Why We Should Mix-and-Match Forests

By Dave Armstrong - 15 Jan 2013 15:51:0 GMT
Why We Should Mix-and-Match Forests

Credit: © Nic Kruys/Nature Communications

Lars Gamfeldt of the Swedish University of Agricultural Sciences in Uppsala combined with his many co-workers, has released a significant paper in Nature Communications. We all depend upon ecosystems in our lives and our forests form one of the major systems of human interest. Lars reckons they provide several "crucial" ecosystem services.

Tree biomass, soil carbon, berry production, understory plant species richness, dead wood occurrence and potential game production are the services the scientists see the ecosystem providing. Biomass was also found to be 50% greater with 5 trees present than with only one.

The biomes of temperate and boreal forest occupy 43% of the earth's forests. Using production forests that either regenerate naturally or are harvested and planted, the authors found them species-poor, with a maximum of 10 species throughout the whole sampling area, with the vast majority having less than 5 species.

In spruce forests, trees grow quickly but berry production and dead wood production are negatively affected along with the plant species richness. Pine forests tend to encourage bilberry production, as you might expect, while birch encourages carbon storage. Aspen and oak performed less positively while poor old beech did not encourage any of the services.

In the diagram below, the lengths of the 'petals' in these flower diagrams (one diagram for each tree species) reflect transformed effect sizes for the relationships in the main models. Specifically, the effect sizes (βn in equation (1)) have been transformed to range between 0 and 1, so that for each ecosystem service the effect size for the tree species with the greatest effect equals the absolute value of 1. Blue are positive relationships, red are negative relationships, and the outer circles represent the maximum value of |1|. The six ecosystem services are labelled by their respective symbols.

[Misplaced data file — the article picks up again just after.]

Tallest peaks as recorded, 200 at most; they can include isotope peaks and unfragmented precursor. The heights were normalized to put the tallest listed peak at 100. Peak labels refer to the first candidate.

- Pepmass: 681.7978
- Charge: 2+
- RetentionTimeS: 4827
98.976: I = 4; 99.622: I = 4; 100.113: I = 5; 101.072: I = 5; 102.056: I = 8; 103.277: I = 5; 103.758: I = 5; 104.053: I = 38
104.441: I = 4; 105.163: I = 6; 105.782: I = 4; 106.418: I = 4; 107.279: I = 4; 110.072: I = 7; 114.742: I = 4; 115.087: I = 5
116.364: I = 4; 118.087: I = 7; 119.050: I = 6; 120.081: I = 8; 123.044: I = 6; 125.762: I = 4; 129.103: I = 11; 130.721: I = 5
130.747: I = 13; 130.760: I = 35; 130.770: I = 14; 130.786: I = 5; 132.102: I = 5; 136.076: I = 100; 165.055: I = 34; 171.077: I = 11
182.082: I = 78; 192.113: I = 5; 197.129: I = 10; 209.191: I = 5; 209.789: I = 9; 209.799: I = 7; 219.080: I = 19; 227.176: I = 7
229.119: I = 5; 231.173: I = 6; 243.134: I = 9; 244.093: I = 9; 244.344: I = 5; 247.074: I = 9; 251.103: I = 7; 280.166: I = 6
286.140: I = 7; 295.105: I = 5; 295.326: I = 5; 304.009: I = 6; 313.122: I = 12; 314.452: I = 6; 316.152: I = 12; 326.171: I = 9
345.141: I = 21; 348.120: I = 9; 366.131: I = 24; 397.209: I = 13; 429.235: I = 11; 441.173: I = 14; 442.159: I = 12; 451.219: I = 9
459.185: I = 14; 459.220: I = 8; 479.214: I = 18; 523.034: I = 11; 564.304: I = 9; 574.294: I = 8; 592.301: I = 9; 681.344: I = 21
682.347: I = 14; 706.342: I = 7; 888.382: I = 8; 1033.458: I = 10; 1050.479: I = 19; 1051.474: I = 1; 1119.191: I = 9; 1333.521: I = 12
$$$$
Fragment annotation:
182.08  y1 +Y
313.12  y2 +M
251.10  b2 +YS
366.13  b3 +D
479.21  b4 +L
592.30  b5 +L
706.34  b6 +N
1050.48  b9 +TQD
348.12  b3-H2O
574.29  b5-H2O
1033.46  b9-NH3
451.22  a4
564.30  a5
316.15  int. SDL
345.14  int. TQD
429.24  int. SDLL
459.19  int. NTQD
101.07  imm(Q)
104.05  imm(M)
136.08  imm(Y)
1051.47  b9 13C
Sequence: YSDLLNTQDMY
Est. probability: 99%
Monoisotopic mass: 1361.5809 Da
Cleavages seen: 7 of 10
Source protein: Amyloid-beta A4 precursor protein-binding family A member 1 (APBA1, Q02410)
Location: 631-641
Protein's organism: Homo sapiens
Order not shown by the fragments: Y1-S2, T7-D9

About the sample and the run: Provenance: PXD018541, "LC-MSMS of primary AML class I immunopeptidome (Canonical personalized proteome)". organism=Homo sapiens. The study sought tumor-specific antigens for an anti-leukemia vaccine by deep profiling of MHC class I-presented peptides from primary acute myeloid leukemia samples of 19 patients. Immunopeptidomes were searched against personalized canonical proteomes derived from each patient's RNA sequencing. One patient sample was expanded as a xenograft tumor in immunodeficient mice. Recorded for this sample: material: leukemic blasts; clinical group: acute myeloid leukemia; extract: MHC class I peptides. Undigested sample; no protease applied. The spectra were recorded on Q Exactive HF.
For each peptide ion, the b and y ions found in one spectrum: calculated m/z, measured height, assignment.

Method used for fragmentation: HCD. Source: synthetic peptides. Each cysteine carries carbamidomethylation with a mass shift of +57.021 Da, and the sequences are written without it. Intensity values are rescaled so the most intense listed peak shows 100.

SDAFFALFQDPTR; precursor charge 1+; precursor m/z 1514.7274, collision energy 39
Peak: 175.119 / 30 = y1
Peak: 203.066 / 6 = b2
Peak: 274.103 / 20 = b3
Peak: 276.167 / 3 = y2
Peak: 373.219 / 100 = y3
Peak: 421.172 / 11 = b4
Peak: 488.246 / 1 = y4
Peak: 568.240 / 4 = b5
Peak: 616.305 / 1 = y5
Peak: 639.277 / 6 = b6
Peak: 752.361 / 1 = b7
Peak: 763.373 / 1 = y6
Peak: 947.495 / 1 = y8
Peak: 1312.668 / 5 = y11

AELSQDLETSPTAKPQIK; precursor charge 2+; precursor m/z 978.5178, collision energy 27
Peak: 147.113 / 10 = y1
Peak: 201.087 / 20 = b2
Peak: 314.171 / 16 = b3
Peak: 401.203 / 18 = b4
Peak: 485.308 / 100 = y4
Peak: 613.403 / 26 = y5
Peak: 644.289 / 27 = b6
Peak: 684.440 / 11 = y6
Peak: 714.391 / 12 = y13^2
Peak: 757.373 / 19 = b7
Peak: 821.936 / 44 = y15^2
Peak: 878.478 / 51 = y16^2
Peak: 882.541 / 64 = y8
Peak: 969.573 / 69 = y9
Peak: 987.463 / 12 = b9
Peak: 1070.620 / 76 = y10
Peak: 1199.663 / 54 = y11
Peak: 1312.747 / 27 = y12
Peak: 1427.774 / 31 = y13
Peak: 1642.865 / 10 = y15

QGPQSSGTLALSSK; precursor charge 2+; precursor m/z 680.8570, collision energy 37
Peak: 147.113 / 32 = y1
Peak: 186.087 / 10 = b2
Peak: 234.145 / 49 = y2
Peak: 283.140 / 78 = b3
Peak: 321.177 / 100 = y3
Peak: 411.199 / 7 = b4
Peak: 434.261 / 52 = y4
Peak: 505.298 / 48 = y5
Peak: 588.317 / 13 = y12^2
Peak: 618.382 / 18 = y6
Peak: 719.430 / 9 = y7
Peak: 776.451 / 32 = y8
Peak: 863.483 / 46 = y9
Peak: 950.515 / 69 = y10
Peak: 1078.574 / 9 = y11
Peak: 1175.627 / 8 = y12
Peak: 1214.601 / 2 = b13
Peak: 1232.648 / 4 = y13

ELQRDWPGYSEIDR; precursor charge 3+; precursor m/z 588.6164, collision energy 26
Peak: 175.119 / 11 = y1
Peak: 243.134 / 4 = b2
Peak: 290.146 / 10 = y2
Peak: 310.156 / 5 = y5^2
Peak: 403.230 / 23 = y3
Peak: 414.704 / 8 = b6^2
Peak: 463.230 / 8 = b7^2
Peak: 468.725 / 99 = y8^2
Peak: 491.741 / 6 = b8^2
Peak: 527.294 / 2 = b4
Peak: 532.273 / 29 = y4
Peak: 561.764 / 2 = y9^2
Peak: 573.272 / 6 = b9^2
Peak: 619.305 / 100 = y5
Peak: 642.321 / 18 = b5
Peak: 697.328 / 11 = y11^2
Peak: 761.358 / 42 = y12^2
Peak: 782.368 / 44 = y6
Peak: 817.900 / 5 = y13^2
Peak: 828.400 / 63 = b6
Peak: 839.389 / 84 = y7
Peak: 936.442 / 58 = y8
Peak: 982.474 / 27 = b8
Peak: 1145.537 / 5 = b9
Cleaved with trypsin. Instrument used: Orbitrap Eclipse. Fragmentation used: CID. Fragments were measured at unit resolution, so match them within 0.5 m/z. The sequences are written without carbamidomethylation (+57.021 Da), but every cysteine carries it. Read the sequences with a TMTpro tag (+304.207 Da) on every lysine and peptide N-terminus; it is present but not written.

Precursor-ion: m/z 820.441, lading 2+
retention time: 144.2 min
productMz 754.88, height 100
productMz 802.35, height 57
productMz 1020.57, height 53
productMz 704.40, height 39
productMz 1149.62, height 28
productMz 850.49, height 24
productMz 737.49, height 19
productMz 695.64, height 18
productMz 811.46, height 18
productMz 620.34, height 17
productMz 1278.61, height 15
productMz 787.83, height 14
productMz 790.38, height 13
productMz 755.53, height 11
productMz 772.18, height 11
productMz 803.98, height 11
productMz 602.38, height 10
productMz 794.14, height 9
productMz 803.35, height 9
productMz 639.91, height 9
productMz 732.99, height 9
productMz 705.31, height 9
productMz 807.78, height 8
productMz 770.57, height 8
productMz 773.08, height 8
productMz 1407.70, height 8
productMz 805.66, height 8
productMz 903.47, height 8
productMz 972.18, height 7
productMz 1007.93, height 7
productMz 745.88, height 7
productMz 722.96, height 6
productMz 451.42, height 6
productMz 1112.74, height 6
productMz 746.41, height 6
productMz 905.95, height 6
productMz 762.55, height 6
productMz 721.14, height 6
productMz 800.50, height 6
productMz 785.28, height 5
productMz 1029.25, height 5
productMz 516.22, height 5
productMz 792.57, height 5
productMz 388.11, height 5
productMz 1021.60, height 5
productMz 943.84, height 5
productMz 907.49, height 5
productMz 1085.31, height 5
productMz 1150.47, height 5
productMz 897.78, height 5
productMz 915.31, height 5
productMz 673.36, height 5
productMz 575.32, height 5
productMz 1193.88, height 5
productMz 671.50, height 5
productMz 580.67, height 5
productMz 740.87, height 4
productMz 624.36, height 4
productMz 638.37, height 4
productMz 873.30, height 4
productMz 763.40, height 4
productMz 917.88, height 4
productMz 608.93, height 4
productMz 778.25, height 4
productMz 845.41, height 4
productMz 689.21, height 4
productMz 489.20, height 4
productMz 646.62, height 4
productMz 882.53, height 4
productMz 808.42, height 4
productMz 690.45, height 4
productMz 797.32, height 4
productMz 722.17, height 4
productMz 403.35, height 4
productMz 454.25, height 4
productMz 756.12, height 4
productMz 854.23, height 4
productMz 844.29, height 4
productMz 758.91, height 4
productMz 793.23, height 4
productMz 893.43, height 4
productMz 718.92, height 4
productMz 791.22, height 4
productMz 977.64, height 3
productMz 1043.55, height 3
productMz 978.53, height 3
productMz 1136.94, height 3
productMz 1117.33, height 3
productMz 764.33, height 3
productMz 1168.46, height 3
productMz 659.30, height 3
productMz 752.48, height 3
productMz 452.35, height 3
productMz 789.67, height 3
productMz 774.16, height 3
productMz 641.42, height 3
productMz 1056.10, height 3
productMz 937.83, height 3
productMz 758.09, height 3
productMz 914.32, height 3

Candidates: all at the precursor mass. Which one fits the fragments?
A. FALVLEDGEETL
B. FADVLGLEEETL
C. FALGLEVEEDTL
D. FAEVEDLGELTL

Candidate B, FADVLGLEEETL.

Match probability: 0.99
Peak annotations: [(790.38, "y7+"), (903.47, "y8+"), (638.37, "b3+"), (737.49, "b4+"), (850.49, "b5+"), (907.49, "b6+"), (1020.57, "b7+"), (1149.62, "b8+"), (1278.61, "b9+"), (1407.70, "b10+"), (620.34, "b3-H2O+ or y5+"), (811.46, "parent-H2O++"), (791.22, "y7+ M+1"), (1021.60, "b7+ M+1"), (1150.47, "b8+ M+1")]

Strength of the relationships between tree biomasses and ecosystem services

Credit: © Nature Communications

Game production and dead wood occurrences were unfortunately negatively correlated which means they basically couldn't co-exist. For example, the spruce "petals" above show red for both of these services.

All in all this great work needs to be acknowledged when government is trying to come to terms with economics. Forests are natural resources that are well-used, but maybe need to be used to their maximum. Instead of neglect, they need to be seen as havens for humans and wild animals, sources of wild food and many resources.

The supermarket of the wild world is out there, but you can't shop with a single basket. Carbon storage at least has to be considered in the current "climate" as one of the greatest resources a birch forest can give us for the present and hopefully the future. Wild species cannot continue without help, appreciation and perhaps our education that they can provide what we can't - ecosystem stability.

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Topics: Agriculture